9. Wile then examines what he calls “knowledge from on high.” The Bible writers clearly demonstrate medical knowledge centuries before scientists discovered the reasons for it. How did they have this insight? Were they just “lucky”? Clearly not.
  10. Wile then goes on to discuss the prophetic aspect of the Bible. The Bible contains hundreds of prophecies about future events, most of which have already come to pass. It is astounding how accurate the Biblical prophecies are. No other prophetic work can claim this.
  11. With all of the evidence presented, clearly the Biblical accounts can be believed. He ends by urging the reader to examine the facts for himself and read the Bible.

The effect this book had on me is to overwhelm me with thankfulness for God’s intricate design of our world, by the perfection of His Word and by His preservation of His Word throughout history. He is truly amazing.

Then I went to church on Sunday and was reminded about the danger of using this type of argument with unbelievers. Let me explain… Apologetics means providing a defense of the truthfulness of the Christian faith for the purpose of convincing unbelievers. Dr. Wile’s book falls in the category of teleological apologetics. Teleological comes from the Greek term telos, meaning purpose or end. Teleological apologetics reasons that there must be an intelligent designer and uses that as a springboard into discussing WHO that designer is (the God of the Bible).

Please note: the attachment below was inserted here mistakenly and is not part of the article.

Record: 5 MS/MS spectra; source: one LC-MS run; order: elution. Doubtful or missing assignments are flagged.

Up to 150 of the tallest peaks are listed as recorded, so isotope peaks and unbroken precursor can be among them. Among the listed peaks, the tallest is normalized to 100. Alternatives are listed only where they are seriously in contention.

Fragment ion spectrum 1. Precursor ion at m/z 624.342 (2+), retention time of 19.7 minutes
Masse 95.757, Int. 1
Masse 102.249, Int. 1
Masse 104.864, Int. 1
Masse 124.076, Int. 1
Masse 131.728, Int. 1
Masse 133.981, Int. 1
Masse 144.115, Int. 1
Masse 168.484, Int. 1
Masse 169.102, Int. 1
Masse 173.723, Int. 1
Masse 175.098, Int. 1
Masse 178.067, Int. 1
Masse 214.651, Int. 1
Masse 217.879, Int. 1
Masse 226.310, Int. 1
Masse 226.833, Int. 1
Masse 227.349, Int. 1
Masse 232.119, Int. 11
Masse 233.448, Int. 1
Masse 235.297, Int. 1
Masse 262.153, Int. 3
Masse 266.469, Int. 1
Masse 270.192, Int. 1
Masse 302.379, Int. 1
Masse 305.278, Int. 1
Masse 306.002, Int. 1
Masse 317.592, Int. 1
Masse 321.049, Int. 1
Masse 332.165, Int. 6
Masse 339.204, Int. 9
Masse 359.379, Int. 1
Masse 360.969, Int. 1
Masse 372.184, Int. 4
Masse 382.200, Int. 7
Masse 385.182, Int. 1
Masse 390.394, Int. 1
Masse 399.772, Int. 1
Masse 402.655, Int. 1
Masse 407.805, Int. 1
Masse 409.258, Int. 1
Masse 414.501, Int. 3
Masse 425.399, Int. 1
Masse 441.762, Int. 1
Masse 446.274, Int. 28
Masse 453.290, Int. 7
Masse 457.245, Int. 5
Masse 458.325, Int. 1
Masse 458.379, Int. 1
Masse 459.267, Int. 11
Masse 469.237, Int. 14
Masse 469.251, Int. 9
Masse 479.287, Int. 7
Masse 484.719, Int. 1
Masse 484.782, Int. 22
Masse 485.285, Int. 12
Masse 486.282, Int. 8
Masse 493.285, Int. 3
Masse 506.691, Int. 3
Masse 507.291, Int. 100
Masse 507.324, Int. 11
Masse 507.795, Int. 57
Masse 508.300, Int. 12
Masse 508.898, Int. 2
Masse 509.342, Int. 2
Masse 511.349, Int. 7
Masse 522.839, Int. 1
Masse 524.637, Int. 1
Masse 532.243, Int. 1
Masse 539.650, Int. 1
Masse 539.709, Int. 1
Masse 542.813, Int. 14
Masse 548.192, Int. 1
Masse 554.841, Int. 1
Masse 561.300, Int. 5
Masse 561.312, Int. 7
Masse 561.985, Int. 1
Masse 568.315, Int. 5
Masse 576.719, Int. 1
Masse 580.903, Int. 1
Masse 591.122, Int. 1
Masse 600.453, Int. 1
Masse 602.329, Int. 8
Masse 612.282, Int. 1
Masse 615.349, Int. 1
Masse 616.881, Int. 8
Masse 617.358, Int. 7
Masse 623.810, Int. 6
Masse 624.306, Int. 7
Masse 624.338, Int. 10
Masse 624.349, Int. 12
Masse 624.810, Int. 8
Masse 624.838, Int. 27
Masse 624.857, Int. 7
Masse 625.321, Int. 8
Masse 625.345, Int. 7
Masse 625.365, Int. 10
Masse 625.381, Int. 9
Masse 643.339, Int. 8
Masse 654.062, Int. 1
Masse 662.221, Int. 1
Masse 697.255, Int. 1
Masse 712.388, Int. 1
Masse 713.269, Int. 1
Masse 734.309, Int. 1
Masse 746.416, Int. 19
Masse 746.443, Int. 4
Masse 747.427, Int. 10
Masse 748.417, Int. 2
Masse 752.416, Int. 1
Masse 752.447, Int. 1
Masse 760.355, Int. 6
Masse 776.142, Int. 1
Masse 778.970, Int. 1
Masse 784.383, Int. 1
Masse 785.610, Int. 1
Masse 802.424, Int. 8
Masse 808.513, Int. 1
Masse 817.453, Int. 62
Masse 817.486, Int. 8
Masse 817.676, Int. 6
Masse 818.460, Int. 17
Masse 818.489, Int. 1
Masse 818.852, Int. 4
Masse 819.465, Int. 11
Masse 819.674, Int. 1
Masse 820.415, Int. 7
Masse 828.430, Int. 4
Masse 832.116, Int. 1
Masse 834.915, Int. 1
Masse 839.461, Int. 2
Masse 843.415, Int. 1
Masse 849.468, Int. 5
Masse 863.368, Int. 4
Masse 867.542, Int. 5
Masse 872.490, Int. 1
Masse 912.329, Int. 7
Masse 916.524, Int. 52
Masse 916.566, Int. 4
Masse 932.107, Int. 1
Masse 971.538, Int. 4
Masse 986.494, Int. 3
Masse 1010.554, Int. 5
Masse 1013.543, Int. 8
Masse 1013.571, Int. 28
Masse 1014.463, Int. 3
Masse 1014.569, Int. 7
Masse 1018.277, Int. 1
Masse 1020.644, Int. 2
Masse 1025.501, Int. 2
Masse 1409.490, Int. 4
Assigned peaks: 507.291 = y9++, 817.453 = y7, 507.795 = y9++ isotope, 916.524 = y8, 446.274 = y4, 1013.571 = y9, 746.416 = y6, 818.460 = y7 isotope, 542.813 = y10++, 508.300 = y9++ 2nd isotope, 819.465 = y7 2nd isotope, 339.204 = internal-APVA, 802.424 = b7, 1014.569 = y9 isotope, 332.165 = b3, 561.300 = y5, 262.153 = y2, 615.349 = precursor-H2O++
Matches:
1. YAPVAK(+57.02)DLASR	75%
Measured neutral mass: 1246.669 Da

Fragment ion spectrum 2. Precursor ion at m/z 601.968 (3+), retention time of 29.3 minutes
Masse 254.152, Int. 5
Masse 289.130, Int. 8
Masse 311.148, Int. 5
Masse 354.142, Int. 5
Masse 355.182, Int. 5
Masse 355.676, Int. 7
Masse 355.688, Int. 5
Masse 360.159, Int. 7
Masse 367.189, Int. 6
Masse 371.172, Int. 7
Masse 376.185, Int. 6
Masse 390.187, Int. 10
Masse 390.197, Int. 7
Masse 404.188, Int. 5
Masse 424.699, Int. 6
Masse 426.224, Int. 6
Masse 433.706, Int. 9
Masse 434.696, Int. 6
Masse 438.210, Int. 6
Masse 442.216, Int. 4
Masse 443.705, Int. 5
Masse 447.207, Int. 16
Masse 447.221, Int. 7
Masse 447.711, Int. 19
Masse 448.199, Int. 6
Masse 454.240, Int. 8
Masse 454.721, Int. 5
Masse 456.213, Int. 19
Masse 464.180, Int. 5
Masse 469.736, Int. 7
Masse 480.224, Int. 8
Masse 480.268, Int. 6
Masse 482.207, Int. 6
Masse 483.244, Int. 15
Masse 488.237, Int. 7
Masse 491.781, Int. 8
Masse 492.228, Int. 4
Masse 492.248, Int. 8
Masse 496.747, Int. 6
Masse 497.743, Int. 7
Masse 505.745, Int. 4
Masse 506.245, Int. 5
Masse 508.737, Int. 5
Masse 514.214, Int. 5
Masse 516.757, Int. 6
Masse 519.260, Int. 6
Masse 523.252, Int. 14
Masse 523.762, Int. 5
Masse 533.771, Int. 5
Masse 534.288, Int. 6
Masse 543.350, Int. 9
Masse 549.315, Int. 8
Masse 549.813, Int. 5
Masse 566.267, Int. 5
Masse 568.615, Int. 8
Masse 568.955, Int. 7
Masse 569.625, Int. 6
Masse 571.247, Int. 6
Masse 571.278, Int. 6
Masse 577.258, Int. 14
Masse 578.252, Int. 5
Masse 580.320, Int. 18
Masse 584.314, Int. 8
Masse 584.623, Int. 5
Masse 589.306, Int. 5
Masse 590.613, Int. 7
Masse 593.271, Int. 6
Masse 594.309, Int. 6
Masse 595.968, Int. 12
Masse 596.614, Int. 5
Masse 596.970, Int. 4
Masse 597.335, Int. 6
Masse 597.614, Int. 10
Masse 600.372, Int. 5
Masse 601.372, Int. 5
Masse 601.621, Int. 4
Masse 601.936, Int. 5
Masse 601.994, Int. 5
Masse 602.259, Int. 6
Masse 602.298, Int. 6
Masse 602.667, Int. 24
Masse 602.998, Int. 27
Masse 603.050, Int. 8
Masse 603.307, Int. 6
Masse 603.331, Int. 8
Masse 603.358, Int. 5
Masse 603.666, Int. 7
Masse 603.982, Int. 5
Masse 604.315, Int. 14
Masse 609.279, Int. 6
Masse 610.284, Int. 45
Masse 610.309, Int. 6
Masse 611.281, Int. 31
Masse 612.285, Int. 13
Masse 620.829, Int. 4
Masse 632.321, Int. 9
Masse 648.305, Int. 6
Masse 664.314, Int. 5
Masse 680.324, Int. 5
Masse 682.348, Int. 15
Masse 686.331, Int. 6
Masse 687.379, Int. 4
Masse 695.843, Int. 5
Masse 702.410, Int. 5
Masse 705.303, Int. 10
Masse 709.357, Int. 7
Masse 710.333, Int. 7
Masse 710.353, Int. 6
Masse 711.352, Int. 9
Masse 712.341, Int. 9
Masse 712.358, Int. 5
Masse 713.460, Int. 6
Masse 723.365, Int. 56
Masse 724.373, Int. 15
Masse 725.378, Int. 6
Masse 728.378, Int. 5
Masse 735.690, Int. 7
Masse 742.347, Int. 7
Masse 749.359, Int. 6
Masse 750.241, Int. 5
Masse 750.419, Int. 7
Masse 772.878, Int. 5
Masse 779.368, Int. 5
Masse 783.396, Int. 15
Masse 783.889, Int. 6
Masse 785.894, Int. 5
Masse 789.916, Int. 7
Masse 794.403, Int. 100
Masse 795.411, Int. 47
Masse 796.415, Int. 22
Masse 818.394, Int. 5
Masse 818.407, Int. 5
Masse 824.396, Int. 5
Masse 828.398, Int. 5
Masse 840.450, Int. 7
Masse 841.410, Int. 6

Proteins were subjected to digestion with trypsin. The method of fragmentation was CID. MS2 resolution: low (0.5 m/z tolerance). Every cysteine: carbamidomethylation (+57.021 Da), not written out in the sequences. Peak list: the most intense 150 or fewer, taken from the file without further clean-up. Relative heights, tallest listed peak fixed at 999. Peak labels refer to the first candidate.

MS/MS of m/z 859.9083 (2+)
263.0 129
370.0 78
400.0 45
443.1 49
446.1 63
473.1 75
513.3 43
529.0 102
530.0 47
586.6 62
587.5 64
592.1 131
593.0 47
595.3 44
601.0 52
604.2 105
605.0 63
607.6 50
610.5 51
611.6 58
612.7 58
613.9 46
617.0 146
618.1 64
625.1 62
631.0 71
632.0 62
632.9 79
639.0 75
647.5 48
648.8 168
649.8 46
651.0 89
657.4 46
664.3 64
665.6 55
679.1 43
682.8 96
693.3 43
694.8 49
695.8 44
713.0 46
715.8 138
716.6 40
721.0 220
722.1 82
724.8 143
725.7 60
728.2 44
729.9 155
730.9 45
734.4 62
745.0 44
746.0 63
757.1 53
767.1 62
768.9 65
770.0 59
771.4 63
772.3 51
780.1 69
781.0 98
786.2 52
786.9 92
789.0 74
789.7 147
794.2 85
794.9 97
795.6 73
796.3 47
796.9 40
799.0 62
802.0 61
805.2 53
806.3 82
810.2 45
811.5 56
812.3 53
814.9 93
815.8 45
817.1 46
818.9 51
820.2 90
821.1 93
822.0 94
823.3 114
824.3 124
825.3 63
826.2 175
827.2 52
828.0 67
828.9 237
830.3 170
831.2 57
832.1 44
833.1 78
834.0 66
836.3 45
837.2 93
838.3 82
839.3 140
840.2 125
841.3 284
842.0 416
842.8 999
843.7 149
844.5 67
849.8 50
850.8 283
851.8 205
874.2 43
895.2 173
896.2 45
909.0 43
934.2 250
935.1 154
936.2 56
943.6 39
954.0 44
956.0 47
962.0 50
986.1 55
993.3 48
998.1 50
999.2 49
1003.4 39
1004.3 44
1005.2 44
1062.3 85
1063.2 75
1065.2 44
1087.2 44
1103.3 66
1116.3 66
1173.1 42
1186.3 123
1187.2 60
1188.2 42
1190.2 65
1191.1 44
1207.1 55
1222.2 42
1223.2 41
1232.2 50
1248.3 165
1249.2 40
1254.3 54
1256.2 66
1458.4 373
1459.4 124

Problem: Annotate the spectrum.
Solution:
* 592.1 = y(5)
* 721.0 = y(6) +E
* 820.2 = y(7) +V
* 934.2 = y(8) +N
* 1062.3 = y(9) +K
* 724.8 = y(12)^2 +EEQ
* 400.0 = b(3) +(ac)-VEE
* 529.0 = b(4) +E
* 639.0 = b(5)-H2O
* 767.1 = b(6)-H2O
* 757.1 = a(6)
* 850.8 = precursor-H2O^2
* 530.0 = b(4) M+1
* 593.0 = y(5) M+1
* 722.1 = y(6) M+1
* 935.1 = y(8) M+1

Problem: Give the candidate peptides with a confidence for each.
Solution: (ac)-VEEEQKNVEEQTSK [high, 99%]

The problem with this approach is that once you establish an intelligent designer, you can’t “prove” that this designer is the God of the Bible. In the end, it’s a question of faith. The problem, in essence, is that the natural man cannot understand spiritual things (1 Cor. 2:14). No matter how convincing the evidence or good the logic, an unbeliever cannot come to the faith because his fallen nature will distort how he perceives the truth. The only thing that can ultimately change him is regeneration.

So instead of the teleological approach, we should use the presuppositional approach. A presupposition is an assumption that is taken for granted. A Christian presuppositionalist takes God's existence for granted and argues from that perspective to show the validity of the Christian faith. This position also presupposes [takes for granted] the truth of the Bible and relies on the validity and power of the gospel to change lives (Rom. 1:16). To this end, a pure presuppositionalist tackles the worldview of a person and seeks to change the very foundation of how a person perceives facts.

So in the end, I still really enjoyed Dr. Wile’s book and I think it’s good for us to know the facts and arguments he presents in his book. If for no other reason, it’s good for us to glory again in the wonder of the intricacies of God’s creation. However, I am also very thankful for a faithful pastor to remind me that this is not necessarily the way we should approach an unbeliever when discussing this topic. And most of all, I'm thankful to God for giving me eyes to see.